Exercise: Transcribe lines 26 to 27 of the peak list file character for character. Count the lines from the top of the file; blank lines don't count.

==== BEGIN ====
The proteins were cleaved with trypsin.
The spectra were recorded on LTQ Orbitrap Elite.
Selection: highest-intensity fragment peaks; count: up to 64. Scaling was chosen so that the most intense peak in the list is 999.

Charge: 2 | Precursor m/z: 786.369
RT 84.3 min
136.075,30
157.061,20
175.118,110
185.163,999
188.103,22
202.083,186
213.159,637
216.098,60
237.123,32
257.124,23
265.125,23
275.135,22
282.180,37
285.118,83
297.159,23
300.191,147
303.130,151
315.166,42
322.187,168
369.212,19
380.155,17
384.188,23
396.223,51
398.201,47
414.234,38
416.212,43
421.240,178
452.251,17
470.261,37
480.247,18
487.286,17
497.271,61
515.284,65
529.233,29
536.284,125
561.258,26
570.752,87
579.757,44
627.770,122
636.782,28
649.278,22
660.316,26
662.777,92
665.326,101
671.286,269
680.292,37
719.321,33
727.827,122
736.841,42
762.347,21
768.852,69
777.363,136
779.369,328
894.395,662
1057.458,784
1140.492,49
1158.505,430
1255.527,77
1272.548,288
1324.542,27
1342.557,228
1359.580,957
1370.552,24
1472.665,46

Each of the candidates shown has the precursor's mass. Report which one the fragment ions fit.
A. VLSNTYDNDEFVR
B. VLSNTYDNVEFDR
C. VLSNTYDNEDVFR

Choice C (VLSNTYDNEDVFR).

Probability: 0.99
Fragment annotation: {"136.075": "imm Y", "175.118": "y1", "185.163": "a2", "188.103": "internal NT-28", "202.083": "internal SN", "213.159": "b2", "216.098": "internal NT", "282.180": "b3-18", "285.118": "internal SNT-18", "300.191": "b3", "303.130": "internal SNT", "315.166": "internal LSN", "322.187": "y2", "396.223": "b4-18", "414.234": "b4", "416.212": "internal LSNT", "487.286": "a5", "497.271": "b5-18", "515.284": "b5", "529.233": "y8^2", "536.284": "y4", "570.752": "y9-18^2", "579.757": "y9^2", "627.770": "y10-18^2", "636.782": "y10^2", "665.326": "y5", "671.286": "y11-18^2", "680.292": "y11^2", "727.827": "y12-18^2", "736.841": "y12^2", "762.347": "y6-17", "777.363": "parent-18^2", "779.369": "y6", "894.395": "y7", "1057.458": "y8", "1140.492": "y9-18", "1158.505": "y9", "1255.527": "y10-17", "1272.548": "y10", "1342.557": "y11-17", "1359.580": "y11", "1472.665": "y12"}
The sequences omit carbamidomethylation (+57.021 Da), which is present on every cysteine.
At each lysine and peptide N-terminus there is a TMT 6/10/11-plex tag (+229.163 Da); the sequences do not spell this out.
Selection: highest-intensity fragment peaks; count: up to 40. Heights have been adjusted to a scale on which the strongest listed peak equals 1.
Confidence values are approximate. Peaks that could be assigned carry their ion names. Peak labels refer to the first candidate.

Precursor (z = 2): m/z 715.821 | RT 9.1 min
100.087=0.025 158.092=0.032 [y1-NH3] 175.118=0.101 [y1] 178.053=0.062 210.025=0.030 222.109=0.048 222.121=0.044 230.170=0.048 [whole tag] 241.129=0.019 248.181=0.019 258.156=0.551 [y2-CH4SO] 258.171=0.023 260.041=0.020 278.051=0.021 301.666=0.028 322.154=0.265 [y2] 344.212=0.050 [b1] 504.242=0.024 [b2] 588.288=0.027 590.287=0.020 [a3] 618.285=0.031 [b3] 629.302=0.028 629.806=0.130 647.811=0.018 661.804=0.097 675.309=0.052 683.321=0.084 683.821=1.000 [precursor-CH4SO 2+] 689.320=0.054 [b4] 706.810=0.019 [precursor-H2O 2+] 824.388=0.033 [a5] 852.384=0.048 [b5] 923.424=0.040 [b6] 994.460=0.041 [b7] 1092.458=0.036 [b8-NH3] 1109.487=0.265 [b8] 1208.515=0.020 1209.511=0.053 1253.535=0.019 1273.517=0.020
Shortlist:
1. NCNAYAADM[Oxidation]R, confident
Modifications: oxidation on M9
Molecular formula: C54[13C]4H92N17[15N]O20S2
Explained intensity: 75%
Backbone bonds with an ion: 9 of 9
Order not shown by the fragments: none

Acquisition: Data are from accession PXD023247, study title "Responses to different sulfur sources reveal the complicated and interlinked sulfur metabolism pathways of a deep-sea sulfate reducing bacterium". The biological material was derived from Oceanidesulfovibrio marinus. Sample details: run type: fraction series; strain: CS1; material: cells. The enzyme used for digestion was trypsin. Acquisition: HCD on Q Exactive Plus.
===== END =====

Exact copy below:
380.155,17
384.188,23